Goa requires more urban centres

By Cleofato A Coutinho
02 October 2012 17:27 IST

In much the same way as the world and our Country is becoming more urban, the local Goan population is moving to cities in search of better jobs opportunities and educational facilities for their children. It is expected that the urban areas are to have more than half of the world’s people. We Goans are not far behind. Though there is a cry to retain the village character of Goa’s hinterland, villagers are becoming city dwellers.   

Cities in Goa are growing with the influx from the villages. Canacona which had two assembly constituencies now has one. The old Margao constituency has a neighbouring Fatorda Constituency in its backyard as its satellite constituency. Last delimitation has seen certain parts of Margao and Fatorda going to Curtorim and Navelim constituencies. Certain villages like Kanaguinim in Quepem Taluka are deserted with almost entire populace shifting to Navelim. Certain wards of various villages are empty as locals shift to the cities. We have a large number of ghost villages in our hinterland. Similar is position is of the port town of Vasco da Gama and  capital city Panaji with satellite constituencies of Taleigao and Porvorim, Mapusa and Ponda are also developing similarly.

Cities and urban centers have become engines of national growth as the agricultural sector is declining in the country. It is said that nowhere in the world agricultural sector has grown beyond 4.5%. After the economic reforms (1991 onwards) industries and service sectors have been driving the Indian Economy. Bangalore and Hyderabad are shining examples of the post economic reforms development in the Country.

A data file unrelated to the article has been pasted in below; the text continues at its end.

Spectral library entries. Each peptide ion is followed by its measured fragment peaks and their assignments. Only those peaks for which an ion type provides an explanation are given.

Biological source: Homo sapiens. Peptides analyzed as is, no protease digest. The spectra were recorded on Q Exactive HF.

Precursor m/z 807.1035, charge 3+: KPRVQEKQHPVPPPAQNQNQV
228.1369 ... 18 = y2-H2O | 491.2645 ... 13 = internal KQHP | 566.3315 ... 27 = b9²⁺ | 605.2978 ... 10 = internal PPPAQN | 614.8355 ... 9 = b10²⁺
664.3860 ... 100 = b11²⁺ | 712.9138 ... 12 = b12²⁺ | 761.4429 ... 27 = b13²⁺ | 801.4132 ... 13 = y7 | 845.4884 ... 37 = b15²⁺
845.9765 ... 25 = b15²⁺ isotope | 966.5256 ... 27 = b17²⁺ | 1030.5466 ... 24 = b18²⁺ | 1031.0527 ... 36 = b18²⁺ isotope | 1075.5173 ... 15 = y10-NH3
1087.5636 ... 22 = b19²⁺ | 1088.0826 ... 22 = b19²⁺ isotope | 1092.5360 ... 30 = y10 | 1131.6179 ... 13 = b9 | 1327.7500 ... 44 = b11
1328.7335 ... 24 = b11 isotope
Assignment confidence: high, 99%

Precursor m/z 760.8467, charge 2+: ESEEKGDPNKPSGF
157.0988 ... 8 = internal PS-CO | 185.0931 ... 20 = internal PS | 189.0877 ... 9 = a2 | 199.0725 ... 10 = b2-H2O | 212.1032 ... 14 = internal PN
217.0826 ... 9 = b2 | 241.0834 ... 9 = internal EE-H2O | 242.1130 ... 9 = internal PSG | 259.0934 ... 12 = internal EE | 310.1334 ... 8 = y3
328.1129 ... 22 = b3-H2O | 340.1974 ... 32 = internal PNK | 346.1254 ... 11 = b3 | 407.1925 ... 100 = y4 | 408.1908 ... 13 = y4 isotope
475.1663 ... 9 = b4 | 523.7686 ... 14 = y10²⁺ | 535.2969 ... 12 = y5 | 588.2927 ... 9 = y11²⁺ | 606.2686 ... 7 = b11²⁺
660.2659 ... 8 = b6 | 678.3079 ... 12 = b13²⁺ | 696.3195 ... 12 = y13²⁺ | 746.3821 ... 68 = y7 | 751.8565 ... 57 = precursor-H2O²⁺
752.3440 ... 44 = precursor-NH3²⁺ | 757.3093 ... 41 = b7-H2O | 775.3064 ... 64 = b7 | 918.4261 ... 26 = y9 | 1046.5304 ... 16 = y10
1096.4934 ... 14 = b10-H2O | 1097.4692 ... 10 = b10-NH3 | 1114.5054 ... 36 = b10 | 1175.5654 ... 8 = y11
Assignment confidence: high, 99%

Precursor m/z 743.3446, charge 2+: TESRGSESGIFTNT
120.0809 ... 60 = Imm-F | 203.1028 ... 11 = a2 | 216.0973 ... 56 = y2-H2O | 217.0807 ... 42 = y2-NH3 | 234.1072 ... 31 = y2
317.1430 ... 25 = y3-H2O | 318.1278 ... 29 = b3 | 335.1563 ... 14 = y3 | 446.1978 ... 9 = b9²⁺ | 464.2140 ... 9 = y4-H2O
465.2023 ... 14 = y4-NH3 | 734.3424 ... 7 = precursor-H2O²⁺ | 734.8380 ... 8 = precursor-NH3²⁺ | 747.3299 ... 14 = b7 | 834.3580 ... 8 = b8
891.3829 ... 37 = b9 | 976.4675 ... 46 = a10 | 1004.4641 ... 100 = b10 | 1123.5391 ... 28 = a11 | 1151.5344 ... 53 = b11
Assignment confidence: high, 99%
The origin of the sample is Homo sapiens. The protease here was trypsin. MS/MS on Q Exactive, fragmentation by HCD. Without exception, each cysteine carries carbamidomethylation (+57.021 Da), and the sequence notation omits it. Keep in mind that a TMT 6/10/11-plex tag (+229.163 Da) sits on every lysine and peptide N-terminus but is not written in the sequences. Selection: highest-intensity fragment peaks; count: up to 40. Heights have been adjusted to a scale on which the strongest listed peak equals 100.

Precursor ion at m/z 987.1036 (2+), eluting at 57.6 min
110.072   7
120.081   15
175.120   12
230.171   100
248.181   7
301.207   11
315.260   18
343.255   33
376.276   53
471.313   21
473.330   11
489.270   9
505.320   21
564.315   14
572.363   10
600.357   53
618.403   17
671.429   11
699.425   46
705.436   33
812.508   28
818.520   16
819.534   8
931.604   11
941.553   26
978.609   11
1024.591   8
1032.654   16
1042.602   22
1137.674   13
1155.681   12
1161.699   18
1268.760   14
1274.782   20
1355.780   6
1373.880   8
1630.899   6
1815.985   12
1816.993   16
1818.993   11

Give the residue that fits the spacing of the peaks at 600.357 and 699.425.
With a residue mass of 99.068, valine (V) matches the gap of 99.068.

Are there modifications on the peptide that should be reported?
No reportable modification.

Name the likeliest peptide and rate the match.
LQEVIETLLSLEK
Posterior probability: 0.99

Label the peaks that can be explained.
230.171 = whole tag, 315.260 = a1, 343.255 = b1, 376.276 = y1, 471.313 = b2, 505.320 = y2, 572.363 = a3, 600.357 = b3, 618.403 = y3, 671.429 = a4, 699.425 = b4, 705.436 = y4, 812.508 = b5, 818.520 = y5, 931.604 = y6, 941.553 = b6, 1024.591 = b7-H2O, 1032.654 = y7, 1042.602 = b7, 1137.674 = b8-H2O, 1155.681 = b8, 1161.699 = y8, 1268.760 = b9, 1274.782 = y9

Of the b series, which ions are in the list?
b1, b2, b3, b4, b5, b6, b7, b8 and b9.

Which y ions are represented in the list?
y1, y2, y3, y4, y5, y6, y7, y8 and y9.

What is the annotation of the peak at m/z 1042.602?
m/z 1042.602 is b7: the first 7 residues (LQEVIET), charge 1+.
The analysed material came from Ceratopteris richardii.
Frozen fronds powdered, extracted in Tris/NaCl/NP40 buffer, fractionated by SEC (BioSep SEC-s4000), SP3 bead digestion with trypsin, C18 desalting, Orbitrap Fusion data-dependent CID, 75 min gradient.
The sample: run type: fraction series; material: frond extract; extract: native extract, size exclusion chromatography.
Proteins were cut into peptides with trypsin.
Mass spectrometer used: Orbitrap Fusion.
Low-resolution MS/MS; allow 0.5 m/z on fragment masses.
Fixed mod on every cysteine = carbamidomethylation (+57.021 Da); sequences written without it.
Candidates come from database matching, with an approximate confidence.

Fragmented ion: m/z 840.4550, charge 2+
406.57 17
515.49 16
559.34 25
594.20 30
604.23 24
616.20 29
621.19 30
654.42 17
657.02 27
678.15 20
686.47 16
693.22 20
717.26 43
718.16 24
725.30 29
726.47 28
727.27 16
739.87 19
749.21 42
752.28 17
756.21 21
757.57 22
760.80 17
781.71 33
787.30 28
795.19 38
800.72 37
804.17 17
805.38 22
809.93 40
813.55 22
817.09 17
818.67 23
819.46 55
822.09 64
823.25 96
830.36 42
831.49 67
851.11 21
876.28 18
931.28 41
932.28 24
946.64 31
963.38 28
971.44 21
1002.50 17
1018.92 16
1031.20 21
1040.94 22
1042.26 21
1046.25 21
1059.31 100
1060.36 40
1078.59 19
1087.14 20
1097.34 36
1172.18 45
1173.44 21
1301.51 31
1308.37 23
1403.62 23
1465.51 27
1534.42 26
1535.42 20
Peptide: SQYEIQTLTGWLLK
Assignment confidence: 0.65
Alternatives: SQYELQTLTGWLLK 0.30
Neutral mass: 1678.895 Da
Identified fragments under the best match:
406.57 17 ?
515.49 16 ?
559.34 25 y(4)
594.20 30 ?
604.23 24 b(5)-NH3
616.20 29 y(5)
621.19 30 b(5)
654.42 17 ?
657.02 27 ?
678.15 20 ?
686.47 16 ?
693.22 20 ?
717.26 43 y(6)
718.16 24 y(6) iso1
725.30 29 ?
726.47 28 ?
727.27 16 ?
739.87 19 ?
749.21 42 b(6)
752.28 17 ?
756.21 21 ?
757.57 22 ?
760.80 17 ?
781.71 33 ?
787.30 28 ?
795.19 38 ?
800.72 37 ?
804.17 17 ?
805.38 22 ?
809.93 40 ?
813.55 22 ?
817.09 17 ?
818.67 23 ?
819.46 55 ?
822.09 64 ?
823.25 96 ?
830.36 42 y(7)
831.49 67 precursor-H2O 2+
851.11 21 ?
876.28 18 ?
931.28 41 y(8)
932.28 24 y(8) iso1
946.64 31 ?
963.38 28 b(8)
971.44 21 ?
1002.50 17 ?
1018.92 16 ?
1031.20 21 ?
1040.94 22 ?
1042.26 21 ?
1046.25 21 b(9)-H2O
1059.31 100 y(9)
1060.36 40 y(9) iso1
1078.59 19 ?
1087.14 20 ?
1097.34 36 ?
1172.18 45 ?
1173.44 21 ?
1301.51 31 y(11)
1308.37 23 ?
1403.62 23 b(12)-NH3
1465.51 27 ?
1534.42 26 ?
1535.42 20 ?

Urban centers with industry and service areas has led to an average 8% growth rate per annum over the old 5% growth (pre economic) reforms. The faster rate of growth has made it possible to address challenges of social sector. Education for the young is now a fundamental right. Rural employment is now statutorily guaranteed and even food security is on the anvil. Despite 2G, CWC and CG (Coal gate) the Indian state is pursuing these challenges of inclusive growth. It is sometimes argued that rate of growth of the economy is not indicative of the growth of its citizens but only of a minuscule minority. But the fact of the matter is that the Central Government could venture in these forbidden areas only due to the average growth being 8% or above even amidst adverse global scenario and economic melt down. Earlier the state resources were inadequate to venture in these areas. The 4-5% rate of growth could not meet the challenge.

We cannot also ignore that after 1991 that the faster rate of growth, there has been a reduction of poverty levels in the country. That the rich have grown richer is a different matter altogether! The state has also failed to extract its legitimate pound of flesh from the rich and also failed to protect its natural resources from being frittered away. That is lack of governance and accountability.